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Message from the Secretary of Labor

Message from the Secretary of Labor
Chapter 1
Chapter 2
Chapter 3
Appendix: Statistical Tables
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The American workforce has gone through many changes in the last century, none more striking than the way we work. At the beginning of the previous century, wages were low, and the Nation did not even measure unemployment. Today, BLS measures almost every aspect of the American labor force. The 20th century was, as Ben Wattenberg put it, "The First Measured Century."

This volume looks at the information we now know through these new measurements, examining three of the major 20th century changes in the compilation of labor statistics. The first chapter focuses on important changes to the composition of the American population and workforce, as enormous waves of immigration during the last century both augmented the labor force and challenged mechanisms of the labor market. Chapter 2 examines the evolution of compensation practices over the course of the 20th century, as workers’ compensation packages evolved from a simple pay envelope at the end of the week to a complex set of cash payments and benefits. The final chapter of this report describes some of the efforts to measure structural changes that affected the economy, as industries and occupations changed throughout the century.

Thanks in part to these new measuring tools, the 20th century has been one of the most productive and dynamic centuries ever. But the 21st century promises to be even more exciting and enterprising for the American workforce. With all of the changes to come, America’s 21st century workforce needs to do more than simply adjust to the new economy. To succeed in the 21st century, our Nation must be prepared to embrace the changes in our economy—in how we work, where we work, and how we balance our professional and family lives.

I believe that the Department of Labor should lead the way in anticipating and reacting to changes, thus helping all workers to have as fulfilling and financially rewarding careers as they aspire to have. To this end, we have created a new Office of the 21st Century Workforce. The office’s mission is to provide all American workers with the opportunity to equip themselves with the tools necessary to succeed in their careers and in whatever field they choose in this new and dynamic global economy.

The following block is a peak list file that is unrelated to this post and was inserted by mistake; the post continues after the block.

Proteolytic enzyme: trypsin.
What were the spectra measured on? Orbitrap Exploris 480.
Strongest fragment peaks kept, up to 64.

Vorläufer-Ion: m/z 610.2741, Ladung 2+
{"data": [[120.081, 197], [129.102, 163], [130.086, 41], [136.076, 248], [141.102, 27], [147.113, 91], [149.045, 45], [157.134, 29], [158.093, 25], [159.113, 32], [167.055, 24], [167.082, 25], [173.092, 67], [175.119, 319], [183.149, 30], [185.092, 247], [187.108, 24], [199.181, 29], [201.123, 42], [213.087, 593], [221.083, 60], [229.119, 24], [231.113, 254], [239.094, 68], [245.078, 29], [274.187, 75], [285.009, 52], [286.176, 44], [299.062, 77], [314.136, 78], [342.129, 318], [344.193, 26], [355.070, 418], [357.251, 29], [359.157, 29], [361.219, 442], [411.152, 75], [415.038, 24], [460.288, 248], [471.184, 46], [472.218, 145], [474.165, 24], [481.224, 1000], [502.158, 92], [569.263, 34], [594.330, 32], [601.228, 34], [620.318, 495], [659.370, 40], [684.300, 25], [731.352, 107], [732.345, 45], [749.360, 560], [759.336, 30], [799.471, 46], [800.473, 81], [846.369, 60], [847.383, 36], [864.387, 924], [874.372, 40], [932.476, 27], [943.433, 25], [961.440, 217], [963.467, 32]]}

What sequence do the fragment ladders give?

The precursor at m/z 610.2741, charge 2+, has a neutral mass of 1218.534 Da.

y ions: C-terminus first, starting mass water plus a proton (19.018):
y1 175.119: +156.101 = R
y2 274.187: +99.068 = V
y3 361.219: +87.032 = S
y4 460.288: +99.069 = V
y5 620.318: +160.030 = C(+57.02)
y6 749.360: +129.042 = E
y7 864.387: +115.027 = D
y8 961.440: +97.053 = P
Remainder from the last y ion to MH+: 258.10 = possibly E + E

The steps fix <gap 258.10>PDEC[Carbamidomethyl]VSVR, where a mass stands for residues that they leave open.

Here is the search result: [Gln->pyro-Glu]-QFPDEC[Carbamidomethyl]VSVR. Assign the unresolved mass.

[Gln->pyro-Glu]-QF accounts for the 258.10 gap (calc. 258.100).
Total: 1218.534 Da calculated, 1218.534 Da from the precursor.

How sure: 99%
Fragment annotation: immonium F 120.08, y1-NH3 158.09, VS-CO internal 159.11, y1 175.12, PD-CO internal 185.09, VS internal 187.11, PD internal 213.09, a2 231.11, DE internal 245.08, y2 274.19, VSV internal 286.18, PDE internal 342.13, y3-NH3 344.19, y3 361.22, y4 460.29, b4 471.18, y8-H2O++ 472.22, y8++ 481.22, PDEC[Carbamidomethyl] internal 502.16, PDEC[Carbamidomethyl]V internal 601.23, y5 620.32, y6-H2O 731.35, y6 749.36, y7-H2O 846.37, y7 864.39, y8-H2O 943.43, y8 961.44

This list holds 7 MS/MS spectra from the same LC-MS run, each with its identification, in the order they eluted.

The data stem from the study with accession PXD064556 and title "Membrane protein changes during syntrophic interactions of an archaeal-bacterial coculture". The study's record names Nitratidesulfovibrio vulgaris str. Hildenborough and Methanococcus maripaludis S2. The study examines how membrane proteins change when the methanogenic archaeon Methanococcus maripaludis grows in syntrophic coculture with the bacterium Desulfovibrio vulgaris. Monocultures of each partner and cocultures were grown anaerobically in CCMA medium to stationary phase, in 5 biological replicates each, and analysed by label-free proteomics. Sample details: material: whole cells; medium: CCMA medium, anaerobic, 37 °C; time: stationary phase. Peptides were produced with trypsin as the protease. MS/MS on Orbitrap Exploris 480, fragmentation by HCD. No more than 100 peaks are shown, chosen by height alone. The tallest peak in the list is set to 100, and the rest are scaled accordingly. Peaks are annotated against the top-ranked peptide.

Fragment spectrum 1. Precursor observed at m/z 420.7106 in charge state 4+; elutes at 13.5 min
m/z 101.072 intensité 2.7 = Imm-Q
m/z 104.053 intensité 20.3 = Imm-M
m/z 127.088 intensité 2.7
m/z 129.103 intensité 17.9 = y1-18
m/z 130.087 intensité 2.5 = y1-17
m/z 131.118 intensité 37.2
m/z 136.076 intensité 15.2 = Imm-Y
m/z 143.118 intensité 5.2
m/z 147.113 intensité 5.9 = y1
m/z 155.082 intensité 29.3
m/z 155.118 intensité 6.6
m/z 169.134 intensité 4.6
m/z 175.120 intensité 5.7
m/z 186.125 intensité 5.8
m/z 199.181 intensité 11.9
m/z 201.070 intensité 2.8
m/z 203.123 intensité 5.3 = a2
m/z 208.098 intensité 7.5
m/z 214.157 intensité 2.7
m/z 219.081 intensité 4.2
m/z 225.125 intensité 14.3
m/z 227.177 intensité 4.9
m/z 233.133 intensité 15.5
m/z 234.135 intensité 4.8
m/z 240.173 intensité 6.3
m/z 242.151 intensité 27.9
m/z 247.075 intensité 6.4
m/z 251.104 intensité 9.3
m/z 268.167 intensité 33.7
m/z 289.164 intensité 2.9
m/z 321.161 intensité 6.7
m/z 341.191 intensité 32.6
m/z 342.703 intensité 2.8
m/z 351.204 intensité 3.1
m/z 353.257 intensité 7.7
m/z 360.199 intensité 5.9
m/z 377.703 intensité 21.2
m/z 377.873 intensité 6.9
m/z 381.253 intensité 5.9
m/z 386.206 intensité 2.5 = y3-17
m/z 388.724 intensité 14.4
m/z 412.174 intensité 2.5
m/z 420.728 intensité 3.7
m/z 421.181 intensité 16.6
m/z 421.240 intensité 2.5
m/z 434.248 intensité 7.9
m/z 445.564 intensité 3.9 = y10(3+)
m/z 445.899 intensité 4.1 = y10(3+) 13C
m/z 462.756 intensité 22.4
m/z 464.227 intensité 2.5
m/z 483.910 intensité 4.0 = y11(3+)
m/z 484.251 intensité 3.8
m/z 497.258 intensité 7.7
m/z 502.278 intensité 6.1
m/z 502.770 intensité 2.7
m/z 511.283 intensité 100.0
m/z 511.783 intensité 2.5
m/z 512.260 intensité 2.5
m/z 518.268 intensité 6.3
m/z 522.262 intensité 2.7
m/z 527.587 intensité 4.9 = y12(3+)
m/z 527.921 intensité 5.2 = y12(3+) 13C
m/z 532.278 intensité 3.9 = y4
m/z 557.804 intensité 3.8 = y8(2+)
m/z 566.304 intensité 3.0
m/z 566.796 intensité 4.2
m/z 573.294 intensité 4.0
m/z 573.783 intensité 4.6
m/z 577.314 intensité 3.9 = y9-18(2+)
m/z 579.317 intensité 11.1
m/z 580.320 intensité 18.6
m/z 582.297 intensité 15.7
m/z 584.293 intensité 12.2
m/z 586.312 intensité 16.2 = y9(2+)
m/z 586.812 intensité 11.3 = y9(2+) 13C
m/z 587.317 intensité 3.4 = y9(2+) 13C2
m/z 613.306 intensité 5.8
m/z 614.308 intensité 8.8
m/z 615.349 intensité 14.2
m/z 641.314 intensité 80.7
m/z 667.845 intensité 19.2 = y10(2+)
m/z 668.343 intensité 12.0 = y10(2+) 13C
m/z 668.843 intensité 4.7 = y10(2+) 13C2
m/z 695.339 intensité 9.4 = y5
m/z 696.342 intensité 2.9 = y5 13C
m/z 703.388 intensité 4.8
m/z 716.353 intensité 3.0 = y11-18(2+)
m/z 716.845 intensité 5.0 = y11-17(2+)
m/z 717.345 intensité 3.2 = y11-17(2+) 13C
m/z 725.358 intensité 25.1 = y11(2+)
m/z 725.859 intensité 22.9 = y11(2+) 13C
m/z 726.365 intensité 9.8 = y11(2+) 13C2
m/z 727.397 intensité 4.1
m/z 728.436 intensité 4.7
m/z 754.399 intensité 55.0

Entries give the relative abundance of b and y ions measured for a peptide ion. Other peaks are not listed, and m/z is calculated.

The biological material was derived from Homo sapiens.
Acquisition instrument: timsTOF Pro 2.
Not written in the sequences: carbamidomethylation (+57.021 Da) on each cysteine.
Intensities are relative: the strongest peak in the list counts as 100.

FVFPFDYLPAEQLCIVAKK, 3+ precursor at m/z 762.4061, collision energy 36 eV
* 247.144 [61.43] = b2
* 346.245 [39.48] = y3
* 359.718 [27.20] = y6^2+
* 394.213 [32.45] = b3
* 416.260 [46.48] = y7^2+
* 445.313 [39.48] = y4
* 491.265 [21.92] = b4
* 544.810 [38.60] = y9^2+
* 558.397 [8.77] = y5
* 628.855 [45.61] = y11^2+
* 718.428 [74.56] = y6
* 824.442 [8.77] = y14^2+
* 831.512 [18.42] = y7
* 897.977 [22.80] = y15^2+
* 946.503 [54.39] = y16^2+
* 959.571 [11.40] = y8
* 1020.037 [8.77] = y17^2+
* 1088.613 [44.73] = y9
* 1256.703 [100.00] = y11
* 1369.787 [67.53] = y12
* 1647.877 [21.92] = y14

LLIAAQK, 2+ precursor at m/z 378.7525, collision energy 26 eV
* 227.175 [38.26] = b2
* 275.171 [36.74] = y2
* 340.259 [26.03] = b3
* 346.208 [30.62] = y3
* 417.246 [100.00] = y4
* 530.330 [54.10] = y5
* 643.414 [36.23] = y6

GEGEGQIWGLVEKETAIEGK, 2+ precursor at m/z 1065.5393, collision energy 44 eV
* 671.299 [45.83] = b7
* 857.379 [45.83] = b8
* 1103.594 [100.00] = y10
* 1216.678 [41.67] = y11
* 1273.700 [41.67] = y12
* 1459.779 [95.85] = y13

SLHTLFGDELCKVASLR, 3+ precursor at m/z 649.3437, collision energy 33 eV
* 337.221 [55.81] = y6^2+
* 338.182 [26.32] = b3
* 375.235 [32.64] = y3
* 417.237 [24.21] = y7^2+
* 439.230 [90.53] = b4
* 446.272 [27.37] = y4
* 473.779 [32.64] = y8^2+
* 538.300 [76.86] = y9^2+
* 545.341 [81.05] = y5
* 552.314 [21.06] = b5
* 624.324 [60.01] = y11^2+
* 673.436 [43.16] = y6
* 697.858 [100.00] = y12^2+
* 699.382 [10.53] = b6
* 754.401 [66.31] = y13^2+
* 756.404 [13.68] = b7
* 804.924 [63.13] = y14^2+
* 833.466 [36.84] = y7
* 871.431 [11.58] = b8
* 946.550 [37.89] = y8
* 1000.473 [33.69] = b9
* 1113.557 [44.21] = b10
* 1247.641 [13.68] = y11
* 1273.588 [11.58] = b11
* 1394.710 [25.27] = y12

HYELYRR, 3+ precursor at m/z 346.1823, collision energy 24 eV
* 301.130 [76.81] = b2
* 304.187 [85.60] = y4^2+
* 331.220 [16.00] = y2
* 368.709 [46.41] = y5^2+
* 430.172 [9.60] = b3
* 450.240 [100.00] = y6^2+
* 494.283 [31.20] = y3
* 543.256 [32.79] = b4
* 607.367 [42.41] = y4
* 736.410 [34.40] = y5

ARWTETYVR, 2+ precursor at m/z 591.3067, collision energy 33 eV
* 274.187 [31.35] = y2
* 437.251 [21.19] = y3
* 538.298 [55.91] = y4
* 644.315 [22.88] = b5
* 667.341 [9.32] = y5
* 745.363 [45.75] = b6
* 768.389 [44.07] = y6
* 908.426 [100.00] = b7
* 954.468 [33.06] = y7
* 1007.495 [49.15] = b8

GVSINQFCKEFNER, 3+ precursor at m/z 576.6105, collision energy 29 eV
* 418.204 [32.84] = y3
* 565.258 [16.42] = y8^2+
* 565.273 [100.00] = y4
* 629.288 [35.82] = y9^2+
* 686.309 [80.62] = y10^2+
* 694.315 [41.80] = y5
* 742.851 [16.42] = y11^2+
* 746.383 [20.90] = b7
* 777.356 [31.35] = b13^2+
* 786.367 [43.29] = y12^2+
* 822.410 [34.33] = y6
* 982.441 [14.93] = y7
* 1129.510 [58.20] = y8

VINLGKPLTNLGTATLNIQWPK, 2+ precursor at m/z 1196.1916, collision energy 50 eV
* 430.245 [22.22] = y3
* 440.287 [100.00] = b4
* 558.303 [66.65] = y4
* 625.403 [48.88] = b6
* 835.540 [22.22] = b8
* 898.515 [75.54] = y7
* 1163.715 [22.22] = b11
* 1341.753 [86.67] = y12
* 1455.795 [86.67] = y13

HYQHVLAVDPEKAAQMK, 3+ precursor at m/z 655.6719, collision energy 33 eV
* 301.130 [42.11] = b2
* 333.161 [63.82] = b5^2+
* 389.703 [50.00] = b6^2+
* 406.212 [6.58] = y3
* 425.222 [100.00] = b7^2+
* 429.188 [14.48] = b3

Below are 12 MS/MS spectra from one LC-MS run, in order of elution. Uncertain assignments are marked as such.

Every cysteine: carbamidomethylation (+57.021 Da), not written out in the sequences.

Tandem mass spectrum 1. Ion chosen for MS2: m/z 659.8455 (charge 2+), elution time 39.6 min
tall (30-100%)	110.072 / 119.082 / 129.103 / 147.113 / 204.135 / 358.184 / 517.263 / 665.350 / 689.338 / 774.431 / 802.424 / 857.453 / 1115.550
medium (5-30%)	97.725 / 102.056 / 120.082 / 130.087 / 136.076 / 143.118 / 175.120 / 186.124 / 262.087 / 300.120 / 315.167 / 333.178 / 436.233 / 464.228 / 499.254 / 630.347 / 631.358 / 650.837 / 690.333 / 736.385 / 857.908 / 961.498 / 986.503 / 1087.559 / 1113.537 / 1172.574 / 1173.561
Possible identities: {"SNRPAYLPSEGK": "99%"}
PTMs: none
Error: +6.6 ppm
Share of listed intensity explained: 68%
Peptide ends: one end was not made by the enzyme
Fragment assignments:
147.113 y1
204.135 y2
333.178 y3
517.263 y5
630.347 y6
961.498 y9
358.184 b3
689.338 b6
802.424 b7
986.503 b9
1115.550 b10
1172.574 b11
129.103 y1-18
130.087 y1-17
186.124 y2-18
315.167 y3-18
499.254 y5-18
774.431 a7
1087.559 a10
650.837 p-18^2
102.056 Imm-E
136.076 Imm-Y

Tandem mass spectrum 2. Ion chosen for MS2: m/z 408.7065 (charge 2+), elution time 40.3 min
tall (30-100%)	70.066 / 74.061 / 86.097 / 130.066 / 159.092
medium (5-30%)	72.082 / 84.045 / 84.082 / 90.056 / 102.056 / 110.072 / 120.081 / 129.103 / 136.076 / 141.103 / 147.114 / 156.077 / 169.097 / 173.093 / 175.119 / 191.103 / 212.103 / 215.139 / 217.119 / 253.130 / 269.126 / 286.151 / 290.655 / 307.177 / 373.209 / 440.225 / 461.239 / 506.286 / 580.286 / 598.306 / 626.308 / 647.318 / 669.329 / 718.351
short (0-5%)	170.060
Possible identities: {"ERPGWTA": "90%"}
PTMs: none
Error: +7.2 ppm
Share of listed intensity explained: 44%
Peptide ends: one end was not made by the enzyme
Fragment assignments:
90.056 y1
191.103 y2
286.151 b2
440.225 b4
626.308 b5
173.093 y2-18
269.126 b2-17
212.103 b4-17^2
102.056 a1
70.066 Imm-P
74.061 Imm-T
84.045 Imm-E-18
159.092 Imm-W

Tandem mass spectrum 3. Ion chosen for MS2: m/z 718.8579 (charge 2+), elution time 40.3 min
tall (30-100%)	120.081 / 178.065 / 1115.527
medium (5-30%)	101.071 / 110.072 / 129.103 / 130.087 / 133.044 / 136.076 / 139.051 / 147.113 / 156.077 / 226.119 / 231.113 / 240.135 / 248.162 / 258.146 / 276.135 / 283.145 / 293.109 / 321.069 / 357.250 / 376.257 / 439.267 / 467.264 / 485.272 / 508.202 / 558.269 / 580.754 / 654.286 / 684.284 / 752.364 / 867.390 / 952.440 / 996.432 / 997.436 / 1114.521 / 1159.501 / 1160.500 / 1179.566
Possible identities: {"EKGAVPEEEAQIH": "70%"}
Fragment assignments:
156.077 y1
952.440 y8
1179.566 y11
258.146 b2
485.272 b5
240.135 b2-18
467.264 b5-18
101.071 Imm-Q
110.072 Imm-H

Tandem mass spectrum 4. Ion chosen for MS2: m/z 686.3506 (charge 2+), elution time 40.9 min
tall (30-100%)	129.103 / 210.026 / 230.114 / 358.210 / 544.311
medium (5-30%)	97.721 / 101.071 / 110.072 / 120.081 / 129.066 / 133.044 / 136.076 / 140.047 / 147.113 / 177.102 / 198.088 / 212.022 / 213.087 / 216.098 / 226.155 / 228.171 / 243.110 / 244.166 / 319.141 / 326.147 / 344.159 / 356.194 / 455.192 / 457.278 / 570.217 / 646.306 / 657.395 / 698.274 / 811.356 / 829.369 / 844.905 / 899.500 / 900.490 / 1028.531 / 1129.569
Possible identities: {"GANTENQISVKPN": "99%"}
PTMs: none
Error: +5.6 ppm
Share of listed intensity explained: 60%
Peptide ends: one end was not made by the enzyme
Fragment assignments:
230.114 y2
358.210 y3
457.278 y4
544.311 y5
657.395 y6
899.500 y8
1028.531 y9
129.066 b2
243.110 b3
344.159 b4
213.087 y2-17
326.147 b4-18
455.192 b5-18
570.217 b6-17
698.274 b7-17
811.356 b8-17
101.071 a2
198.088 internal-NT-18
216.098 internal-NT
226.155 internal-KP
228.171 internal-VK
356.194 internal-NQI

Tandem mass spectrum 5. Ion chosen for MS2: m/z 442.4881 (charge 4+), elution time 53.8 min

That does not mean we should change everything. We still need to protect workers’ safety and health, retirement security, and equal access to jobs and promotions. But we also need to be open to new and better ways to achieve those goals, taking into account how Americans actually work today.

I want us to focus as a Department on three issues that will determine our Nation’s economic strength in this century, and shape the quality of life for America’s working families:

The skills gap. Our economy is making an unprecedented transition into high-skilled, information-based industries. This has created a disconnect between the jobs that are being created and the current skills of many workers.

Our demographic destiny. In just a few decades, we will have a growing class of retirees and a shrinking workforce. In addition, there will be an increasingly diverse group of Americans entering the workforce, bringing with them the need for truly new ways of organizing and managing work.

The future of the American workplace. Anyone can tell you that this is not our parents’ economy. The average 34-year-old has already worked for nine different companies in his or her brief career. Around 10 million people work away from their corporate office at least 3 days a month. As people sort out the new priorities of financial needs and family life, they all face the same new concerns: A career move that leaves behind health care coverage; abandoning pension benefits before they are vested; renegotiating with each new employer the balance between work and home.

In this new century, BLS will continue to provide us the tools needed to face these challenges. With enlightened leadership, the private, public, and nonprofit sectors, working together, can develop innovative solutions to ever-more-complex labor market problems. Leadership will make us a nation open to the talents of all our people—including those who have been left out of the workforce until now. Ultimately, informed leadership will make our training programs effective "venture capital" for the 21st century workforce.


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Last Updated: August 30, 2001